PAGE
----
The Crusades and the Christian World of the East

9780812240504: Hardback
Release Date: 9th January 2008

9780812220834: Paperback
Release Date: 10th September 2009

3 illus.

Dimensions: 152 x 229

Number of Pages: 280

Series The Middle Ages Series

University of Pennsylvania Press, Inc.

The Crusades and the Christian World of the East

Rough Tolerance

In The Crusades and the Christian World of the East, Christopher MacEvitt marshals an impressive array of literary, legal, artistic, and archeological evidence to demonstrate how crusader ideology and religious difference gave rise to a mode of coexistence he calls "rough tolerance."

Hardback / £60.00
Paperback / £21.99

In the wake of Jerusalem's fall in 1099, the crusading armies of western Christians known as the Franks found themselves governing not only Muslims and Jews but also local Christians, whose culture and traditions were a world apart from their own. The crusader-occupied swaths of Syria and Palestine were home to many separate Christian communities: Greek and Syrian Orthodox, Armenians, and other sects with sharp doctrinal differences. How did these disparate groups live together under Frankish rule?

In The Crusades and the Christian World of the East, Christopher MacEvitt marshals an impressive array of literary, legal, artistic, and archeological evidence to demonstrate how crusader ideology and religious difference gave rise to a mode of coexistence he calls "rough tolerance." The twelfth-century Frankish rulers of the Levant and their Christian subjects were separated by language, religious practices, and beliefs. Yet western Christians showed little interest in such differences. Franks intermarried with local Christians and shared shrines and churches, but they did not hesitate to use military force against Christian communities. Rough tolerance was unlike other medieval modes of dealing with religious difference, and MacEvitt illuminates the factors that led to this striking divergence.

"It is commonplace to discuss the diversity of the Middle East in terms of Muslims, Jews, and Christians," MacEvitt writes, "yet even this simplifies its religious complexity." While most crusade history has focused on Christian-Muslim encounters, MacEvitt offers an often surprising account by examining the intersection of the Middle Eastern and Frankish Christian worlds during the century of the First Crusade.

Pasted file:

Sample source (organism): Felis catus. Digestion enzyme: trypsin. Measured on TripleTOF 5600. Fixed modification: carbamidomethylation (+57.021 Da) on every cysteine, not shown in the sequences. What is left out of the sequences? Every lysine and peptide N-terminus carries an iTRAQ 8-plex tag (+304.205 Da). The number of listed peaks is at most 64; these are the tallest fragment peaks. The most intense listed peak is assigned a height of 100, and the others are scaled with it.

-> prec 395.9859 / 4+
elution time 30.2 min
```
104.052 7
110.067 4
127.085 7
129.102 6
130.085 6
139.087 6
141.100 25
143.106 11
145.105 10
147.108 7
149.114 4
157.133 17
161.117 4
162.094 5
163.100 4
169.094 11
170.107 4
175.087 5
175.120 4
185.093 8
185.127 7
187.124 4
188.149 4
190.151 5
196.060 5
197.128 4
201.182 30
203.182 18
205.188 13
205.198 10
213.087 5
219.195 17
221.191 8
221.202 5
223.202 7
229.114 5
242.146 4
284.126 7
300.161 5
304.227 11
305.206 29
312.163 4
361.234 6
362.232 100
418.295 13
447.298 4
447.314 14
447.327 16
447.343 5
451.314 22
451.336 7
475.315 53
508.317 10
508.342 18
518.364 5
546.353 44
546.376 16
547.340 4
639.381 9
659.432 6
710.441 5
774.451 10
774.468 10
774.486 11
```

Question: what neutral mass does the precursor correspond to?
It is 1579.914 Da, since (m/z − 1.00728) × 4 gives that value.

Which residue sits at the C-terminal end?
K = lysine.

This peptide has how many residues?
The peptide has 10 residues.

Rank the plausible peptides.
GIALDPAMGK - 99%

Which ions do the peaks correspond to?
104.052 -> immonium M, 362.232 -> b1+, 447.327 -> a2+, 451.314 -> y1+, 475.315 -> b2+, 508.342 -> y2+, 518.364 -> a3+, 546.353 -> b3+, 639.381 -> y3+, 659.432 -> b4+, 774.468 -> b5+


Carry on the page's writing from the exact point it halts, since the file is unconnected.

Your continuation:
Note on Transliteration and Names
Map

Introduction
The Twelfth-Century Middle East
Historiography of the Crusades
Rough Tolerance: A New Model of Religious Interaction

1 Satan Unleashed: The Christian Levant in the Eleventh Century
A Brief History of the Christian East
Contact and Knowledge Between Eastern and Western Christians

2 Close Encounters of the Ambiguous Kind: When Crusaders and Locals Meet
Responses to the First Crusade
The Franks in Edessa
Armenian Resistance

3 Images of Authority in Edessa, 1100-1150
Frankish Authority
Armenian Authority: A Response to the Franks
Edessa Under Joscelin I
Edessa and the Frankish East

4 Rough Tolerance and Ecclesiastical Ignorance
Local Christians from a Latin Perspective
Local Priests and Patriarchs in the Frankish Levant
Architecture and Liturgy
Pilgrimage

5 The Legal and Social Status of Local Inhabitants in the Frankish Levant
Historiography
The Peasantry
Local Rural Landowners and Administrators

6 The Price of Unity: Ecumenical Negotiations and the End of Rough Tolerance
Manuel I Komnenos and the Mediterranean World
Ecumenical Dialogue with the Armenian Church
Jacobite Patriarch Michael and the Quest for Legitimacy
Cultural Consequences of Ecumenical Negotiation
Conclusion

Notes
Bibliography
Index
Acknowledgments

Christopher MacEvitt teaches religion at Dartmouth College.

"A superb contribution to understanding the complex interaction of local and occupying Christian populations during the crusading era. . . . Highly recommended."—Choice

"An important book, which shows that the Western settlers did not remain a foreign presence but became fully integrated in the society of the Levant."—TLS

"A first-rate piece of scholarship that will have a major impact on the field of crusade studies and medieval history in general. . . . A must for all historians of the Latin East and those interested in relations between the churches."—Jonathan Riley-Smith, author of The First Crusade and the Idea of Crusading